Shooting in Greektown, Toronto Accompanying Each Other is More Important than Gun Control - Press Clippings

Shooting in Greektown, Toronto
Accompanying Each Other is More Important than Gun Control

John Zucchi Il Sussidiario


Greektown, a quaint neighbourhood on Toronto’s east side is a well-frequented dining area in the summer. On a warm summer evening you will see people strolling the local streets or sitting at the many restaurant tables on the sidewalk, as Torontonians take advantage of the warm summer evenings before the cold weather sets in again. Late Sunday evening, after a rainy day and as people ventured back out on the streets a lone gunman carrying a dark bag and dressed in black began randomly shooting at groups of people on Greektown’s main street, known as the Danforth. At this time we know only that the gunman was 29 years of age, that he shot thirteen people, fled the scene and then killed himself. One woman was felled, and he continued shooting her. Another victim died, and a nine-year old girl is in critical condition.

It is odd to comment on a tragedy when all the facts are not yet clear. We have no idea yet of the motives for these killings nor do we know the identity of the shooter.

Certainly, this terrible event leaves us with many questions. How is this possible in a peaceable country such as Canada? We have very strict gun control laws. We have no political battles on the right to bear arms. Canadians find the easy access to arms in the United States to be abhorrent, Canadian cities are known to be much safer than American cities. You need not fear walking the streets of Toronto late at night. In Canada, with a population of 37 million there were 611 murders in 2016. The city of Chicago alone recorded 762 homicides the same year.

And yet, we have had our moments of terror. In 1989, fourteen young women were gunned down at the École Polytechnique in Montréal. A few years later another mass shooting took place at a college in Montréal. Early last year another young man opened fire in a mosque in Quebec, killing six Muslims at prayer and injuring 19 others. Earlier this year a disillusioned young man, using a large rental van, mowed down numerous people on one of Toronto’s busiest street, leading to ten deaths and 13 injuries. And one of the serious questions in Toronto lately has been how to deal with the easy access to illegal guns as the city has experienced a spike in murders involving firearms – 26 so far this year. The murders are mostly gang-related.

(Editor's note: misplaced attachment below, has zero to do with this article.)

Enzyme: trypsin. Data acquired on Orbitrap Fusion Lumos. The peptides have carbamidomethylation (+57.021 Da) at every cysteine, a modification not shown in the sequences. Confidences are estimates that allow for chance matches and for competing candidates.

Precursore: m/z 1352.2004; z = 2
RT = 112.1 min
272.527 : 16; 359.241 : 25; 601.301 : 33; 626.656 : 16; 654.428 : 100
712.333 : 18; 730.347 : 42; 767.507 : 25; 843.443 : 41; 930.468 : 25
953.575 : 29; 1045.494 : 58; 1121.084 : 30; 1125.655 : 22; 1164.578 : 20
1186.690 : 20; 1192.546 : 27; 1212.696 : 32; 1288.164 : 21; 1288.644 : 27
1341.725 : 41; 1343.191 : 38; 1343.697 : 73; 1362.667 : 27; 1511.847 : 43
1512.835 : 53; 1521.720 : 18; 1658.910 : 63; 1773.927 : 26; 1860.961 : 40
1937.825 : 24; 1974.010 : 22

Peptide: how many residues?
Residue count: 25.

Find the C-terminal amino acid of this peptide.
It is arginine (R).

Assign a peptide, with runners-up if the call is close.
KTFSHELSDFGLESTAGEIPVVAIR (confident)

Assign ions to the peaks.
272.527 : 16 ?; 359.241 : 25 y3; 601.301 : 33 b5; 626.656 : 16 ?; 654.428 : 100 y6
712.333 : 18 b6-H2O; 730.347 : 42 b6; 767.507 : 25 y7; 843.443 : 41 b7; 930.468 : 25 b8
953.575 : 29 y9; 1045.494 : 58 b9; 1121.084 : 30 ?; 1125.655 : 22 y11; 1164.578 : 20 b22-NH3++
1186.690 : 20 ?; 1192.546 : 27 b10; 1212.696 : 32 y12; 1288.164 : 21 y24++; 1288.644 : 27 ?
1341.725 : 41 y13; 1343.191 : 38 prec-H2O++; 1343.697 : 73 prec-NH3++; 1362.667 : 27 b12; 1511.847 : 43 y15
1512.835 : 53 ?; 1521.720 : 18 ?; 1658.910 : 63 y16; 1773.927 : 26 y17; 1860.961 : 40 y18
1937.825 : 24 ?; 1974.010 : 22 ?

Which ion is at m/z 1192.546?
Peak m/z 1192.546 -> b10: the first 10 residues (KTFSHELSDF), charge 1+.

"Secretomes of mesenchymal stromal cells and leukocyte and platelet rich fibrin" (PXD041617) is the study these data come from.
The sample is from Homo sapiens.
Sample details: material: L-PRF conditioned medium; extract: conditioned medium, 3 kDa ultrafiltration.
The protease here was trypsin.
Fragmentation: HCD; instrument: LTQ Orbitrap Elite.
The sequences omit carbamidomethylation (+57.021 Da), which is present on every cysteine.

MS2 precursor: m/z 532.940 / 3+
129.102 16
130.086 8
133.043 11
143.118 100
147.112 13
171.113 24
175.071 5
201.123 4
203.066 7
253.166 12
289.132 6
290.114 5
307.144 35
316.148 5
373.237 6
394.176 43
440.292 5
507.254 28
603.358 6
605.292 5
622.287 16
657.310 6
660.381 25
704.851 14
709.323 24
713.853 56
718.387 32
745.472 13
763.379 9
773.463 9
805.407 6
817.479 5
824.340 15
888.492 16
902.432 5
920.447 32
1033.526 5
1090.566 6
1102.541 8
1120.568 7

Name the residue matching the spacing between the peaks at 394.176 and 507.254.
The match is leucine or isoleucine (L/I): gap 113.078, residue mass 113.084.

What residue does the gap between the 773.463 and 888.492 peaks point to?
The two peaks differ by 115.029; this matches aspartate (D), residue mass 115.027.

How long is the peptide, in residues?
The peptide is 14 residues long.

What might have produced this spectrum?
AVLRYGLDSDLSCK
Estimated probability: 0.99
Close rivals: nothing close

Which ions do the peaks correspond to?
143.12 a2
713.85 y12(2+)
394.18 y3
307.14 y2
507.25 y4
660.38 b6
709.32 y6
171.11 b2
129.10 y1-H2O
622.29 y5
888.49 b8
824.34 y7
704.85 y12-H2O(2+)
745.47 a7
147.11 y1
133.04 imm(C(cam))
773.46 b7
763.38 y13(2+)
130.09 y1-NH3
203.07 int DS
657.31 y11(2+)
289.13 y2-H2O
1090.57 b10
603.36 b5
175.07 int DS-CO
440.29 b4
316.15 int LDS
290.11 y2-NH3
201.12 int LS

It would be a pity if American gun advocates were to argue that gun control in Canada has done nothing to stave off terrorist incidents. Gun control is certainly necessary, but it also cannot be the only answer. As the Canadian cases show, no matter how much you can keep guns out of the country or behind locked doors, there is always a way to procure illegal weapons, or legal hunting arms for that matter.

What is striking is the loneliness of the perpetrators of these attacks of these last 30 years, at least in Canada. They seem to be off everyone’s radar maps. All the cases cited above – and I could mention other ones – involved lonely, disillusioned young men with ties to no one. High school classmates remembered them as loners. They might be attending school or working or doing things others do but somehow were disaffiliated.

Very recently, the city of Montréal had one of its longest heat waves on record. It resulted in 55 deaths. Most of the victims were elderly men, living on the upper floors of buildings without air conditioning. Most of them had physical or mental problems. And all of them were alone, without friends, without someone checking in on them. Every year, Fr. Claude Paradis, a former homeless man who is now a priest ministering to the homeless in Montréal, celebrates a funeral mass for all the people in the city who have died and whose bodies have not been claimed by relatives or friends. This year there were over 400 unclaimed bodies in the city.

Do these facts not suggest that perhaps there is a breakdown in our social fabric? While on the one hand we have all kinds of good voluntary associations, while young people are encouraged to do volunteer work even as a way of increasing their chances of entering their university of choice, is it not a sad fact that we allow so many people to slip through the cracks? Do we really have a concern for our neighbours, for their needs? Of course, we cannot predict human freedom. No mechanism will make people good. One can always choose evil, but if in some way we were able to reach out to those people who seem to have gone over the edge, those who die alone, or those whose loneliness is so unbearable that they turn to violence, would we not live in a more human society?

As a first step we can keep the victims of this terrible tragedy, including the killer himself, in our thoughts and prayers, which is not a pious phrase but involves a conscious gesture. In this simple manner we can begin to let them know that they are not forgotten. And not to forget our neighbour is already the sign of a new awareness.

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